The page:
First published on 8th April 2007, in StarMag.
IN Does My Head Look Big in This?, Randa Abdel-Fattah describes the experiences of a young Muslim Palestinian-Australian after she decides to wear the hijab (veil).
Randa, a Palestinian-Egyptian who was born in Australia, was in Kuala Lumpur recently for the Kuala Lumpur International Literary Festival (Klif07, March 28-30). In an interview squeezed into a busy day meeting the press, visiting schools and making author appearances at bookshops, she said that she started writing the book when she was a teenager and can’t bear to look at her first draft.
“Reading it makes me cringe,” she laughed.
Amal, the girl in the novel, was called Jamillah in her first incarnation. “She was really self-righteous,” said Randa, adding that the entire tone of the book was considerably preachier than it is now. “I toned her down quite a bit.”
It was a book that Randa believes she needed to write. “It was important to me to be able to explore the experiences of a Muslim teenager brought up in Western society. Having been that teenager, I know how difficult it is to reconcile the two sides of your life: the Western attitudes and your own religious beliefs and cultural practices.”
Randa also thinks that the book helps raise the profile of Muslims in a good way, in the midst of all the bad publicity thanks to, among other events, the 9/11 incident in 2001 when suicide bombers crashed airplanes into the two towers of New York’s World Trade Center.
“People, young people especially, need to see Muslims presented as something other than extremists and religious fanatics.”
Even in a country like predominantly Muslim Malaysia, a book like Does my Head Look Big in This? helps non-Muslims better understand Islamic practices, in particular the wearing of the hijab. There are no locally written books that focus on this subject in a way that is accessible to teens, and youngsters might feel more comfortable reading about it than asking their friends and schoolmates. Randa confirmed that during her visit to a Malaysian school, non-Muslim children asked her questions about the hijab.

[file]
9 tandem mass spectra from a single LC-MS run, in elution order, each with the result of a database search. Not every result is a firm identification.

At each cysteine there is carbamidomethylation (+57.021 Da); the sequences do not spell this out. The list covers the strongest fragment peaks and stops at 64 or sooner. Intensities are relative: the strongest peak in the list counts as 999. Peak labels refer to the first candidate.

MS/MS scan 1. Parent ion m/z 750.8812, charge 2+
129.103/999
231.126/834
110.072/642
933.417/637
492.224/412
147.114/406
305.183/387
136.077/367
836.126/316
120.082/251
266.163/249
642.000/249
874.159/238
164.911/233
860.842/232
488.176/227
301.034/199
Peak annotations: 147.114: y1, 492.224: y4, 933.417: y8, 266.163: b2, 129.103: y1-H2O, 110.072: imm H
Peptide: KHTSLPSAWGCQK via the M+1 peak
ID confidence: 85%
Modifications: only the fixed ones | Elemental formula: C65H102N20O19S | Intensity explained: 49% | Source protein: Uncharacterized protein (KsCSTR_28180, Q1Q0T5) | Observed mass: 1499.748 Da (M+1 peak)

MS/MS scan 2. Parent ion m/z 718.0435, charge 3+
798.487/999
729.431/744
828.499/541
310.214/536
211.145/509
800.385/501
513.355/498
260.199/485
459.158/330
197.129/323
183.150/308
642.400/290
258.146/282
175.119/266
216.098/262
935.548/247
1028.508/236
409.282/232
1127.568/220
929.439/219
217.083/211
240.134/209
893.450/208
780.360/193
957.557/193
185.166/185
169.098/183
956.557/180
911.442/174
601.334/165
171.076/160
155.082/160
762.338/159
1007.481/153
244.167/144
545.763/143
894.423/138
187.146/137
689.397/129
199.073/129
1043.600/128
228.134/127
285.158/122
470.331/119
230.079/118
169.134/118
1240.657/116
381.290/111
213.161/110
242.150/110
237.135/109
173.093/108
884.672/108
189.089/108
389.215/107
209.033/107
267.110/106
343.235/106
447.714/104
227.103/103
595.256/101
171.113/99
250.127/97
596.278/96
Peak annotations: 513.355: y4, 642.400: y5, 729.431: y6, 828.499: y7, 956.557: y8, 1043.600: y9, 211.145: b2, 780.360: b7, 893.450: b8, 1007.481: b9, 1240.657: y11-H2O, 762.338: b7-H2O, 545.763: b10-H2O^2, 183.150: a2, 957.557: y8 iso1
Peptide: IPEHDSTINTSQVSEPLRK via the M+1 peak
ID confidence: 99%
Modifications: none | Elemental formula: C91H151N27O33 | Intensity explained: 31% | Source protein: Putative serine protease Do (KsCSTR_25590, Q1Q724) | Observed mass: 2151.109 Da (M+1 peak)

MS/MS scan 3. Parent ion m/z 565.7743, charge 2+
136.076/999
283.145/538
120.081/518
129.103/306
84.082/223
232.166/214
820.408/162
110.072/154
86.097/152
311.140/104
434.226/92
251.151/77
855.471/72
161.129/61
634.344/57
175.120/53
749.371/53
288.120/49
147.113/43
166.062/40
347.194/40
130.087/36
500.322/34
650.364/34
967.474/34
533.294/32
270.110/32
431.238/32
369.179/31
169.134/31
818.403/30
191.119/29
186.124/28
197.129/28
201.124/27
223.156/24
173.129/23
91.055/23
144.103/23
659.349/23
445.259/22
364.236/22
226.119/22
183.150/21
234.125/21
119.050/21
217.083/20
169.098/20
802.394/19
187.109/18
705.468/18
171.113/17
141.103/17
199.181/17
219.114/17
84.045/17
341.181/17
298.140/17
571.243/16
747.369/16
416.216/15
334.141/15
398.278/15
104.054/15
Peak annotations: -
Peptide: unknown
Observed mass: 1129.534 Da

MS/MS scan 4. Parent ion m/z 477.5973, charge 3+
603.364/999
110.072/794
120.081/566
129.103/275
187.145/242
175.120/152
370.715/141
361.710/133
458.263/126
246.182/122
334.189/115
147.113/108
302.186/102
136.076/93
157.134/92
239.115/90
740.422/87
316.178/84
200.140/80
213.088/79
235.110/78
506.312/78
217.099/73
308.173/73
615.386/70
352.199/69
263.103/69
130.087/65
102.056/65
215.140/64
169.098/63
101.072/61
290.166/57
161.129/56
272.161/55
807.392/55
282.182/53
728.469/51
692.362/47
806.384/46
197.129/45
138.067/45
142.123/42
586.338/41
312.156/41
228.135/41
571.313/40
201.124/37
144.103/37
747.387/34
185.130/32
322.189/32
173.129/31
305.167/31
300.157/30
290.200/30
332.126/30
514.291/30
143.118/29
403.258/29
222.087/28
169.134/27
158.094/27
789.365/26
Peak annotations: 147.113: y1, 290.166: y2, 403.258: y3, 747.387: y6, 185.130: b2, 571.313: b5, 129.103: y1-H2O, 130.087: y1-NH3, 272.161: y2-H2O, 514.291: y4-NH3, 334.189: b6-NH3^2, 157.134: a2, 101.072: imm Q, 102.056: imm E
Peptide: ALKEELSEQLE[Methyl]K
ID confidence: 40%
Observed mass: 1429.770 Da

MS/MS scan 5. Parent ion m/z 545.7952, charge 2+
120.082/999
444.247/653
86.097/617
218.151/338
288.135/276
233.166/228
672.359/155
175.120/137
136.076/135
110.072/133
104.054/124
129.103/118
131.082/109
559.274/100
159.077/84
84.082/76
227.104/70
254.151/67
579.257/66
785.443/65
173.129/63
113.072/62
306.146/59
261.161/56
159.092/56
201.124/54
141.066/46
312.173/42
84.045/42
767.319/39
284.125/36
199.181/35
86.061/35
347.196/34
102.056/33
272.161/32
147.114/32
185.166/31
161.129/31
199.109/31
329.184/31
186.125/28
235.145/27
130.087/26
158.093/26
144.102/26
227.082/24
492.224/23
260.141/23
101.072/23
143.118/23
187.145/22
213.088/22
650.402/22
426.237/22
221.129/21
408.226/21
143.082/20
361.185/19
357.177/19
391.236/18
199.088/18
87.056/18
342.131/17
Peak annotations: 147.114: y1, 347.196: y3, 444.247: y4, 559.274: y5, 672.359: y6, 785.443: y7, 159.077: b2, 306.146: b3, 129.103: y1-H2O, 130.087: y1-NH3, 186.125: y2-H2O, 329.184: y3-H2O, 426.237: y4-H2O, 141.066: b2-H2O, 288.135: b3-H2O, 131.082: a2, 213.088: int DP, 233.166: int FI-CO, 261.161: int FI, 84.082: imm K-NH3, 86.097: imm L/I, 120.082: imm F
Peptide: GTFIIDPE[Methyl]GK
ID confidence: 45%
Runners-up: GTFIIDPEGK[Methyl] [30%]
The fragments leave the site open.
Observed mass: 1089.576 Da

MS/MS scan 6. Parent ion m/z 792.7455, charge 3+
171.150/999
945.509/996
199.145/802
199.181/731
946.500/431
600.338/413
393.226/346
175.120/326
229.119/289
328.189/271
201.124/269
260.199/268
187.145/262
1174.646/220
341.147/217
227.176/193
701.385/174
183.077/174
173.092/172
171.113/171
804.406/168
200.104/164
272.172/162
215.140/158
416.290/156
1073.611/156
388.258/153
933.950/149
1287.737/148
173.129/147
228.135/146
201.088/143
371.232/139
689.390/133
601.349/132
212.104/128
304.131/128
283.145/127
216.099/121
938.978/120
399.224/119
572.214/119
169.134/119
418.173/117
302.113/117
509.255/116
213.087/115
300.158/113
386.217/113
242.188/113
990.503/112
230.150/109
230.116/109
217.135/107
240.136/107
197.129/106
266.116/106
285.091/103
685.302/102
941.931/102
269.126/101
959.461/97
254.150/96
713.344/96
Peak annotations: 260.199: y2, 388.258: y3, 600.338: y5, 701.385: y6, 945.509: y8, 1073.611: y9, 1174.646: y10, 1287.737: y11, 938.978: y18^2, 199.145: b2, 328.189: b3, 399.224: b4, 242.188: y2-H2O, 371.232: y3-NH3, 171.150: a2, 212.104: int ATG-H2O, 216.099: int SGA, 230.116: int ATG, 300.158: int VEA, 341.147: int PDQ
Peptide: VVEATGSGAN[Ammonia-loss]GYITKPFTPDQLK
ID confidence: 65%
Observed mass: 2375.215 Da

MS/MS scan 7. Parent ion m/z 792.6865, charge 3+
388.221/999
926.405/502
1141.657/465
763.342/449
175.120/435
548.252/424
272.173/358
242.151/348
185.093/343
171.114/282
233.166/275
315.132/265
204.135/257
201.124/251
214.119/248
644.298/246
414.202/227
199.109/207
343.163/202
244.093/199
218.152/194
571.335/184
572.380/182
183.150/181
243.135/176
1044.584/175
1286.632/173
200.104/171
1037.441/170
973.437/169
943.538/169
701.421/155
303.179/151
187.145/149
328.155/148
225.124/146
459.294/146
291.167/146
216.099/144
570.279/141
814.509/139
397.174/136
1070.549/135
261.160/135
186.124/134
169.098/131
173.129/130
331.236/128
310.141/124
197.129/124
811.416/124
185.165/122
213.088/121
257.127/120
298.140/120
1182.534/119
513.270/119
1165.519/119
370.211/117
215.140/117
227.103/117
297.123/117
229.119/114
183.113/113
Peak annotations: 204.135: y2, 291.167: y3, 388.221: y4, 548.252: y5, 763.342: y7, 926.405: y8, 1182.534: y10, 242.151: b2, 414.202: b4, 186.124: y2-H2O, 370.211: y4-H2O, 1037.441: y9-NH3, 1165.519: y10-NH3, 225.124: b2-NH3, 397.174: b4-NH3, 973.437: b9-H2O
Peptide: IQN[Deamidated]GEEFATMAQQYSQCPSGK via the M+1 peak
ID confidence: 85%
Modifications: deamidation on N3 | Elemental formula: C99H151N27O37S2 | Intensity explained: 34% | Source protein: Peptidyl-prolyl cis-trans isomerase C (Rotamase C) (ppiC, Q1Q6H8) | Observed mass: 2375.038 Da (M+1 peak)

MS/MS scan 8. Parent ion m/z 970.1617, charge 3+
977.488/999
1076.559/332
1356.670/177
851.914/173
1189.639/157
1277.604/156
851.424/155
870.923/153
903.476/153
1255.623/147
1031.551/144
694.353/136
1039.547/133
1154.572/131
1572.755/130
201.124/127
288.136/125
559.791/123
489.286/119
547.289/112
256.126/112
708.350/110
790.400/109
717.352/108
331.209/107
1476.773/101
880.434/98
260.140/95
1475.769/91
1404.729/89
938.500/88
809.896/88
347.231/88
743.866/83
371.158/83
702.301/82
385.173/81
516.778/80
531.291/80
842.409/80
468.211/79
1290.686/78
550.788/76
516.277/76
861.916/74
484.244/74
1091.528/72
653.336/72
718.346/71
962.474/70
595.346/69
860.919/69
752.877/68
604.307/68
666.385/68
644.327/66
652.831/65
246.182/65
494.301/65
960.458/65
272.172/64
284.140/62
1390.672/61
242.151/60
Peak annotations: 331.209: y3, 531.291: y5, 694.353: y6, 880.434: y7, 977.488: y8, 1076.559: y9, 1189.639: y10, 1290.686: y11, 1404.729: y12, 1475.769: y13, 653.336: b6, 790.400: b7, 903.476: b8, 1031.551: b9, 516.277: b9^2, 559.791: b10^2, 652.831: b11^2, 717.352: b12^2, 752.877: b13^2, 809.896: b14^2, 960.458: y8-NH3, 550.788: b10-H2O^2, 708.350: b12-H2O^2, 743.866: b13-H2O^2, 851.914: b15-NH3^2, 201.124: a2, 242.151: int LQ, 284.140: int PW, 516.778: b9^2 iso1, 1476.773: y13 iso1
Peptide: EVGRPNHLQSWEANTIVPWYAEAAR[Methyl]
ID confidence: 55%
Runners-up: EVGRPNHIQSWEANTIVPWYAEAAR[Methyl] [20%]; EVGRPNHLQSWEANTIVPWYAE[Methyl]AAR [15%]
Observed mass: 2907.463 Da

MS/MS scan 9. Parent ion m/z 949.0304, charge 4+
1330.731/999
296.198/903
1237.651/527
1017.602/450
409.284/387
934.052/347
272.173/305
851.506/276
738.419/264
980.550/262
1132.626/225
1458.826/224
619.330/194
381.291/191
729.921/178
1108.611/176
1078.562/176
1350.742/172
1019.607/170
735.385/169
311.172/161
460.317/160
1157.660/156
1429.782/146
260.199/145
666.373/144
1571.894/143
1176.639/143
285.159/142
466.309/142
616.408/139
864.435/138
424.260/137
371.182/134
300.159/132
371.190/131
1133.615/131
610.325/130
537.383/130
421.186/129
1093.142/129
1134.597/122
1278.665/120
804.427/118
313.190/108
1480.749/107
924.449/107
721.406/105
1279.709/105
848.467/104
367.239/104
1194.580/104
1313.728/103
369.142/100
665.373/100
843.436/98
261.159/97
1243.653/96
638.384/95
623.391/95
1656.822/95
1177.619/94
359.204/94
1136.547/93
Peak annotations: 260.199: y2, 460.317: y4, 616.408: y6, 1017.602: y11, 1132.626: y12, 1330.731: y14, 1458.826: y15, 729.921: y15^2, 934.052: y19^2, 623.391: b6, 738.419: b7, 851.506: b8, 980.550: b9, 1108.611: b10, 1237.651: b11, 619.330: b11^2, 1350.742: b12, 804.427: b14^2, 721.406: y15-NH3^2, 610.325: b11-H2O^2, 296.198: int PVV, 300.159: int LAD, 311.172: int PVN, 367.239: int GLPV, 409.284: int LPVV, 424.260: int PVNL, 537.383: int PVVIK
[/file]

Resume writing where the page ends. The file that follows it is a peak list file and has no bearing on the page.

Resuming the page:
“It’s the same in Australia,” she said. “In a number of schools, students asked me about the hijab and other things about the religion, and yet they had Muslim classmates. I guess kids and even adults feel religion is something personal and that it would be rude to ask someone about it.”
Randa is currently working on her third novel. Her second, Ten Things I Hate About Me, is about a Muslim Lebanese-Australian girl who is in denial about her religious and cultural heritage.
Ten Things was published in Australia over a year ago but will only be available in Malaysia after it’s released in Britain in August this year. Randa feels it’s vital that writers who belong to ethnic minority groups write about their experiences as part of these communities.
“Who knows us better than we do? We have stories that we can tell about experiences and feelings that no one else has as much knowledge of. There’s nothing like having lived through something to give weight to your description or narrative.”
The 27-year-old author is married with an 18-month-old baby girl whom she fervently hopes will love books. “My husband doesn’t like to read so I’m keeping my fingers crossed!”
And as if juggling marriage and motherhood is not enough, Randa also works full time as a lawyer. “I need to work. It keeps me mentally stimulated,” she said and declared that she could not possibly write all day. Instead, she writes simply when the mood strikes her or when she gets an idea.
“I write on the daily commute to the office and back. Mostly it’s editing drafts I have already written. At home, if I am inspired, I get Ibrahim (her husband) to mind the baby so I can write.”
She wrote Does My Head look Big in This in eight to nine months, Ten Things in a record five; and she’s given herself a year and a half to write her new book. “It’s about two children who live in Bethlehem and their experiences of the occupation,” said Randa. “It’s not written specifically for young adults like my first two are, but I think there is definitely crossover appeal.”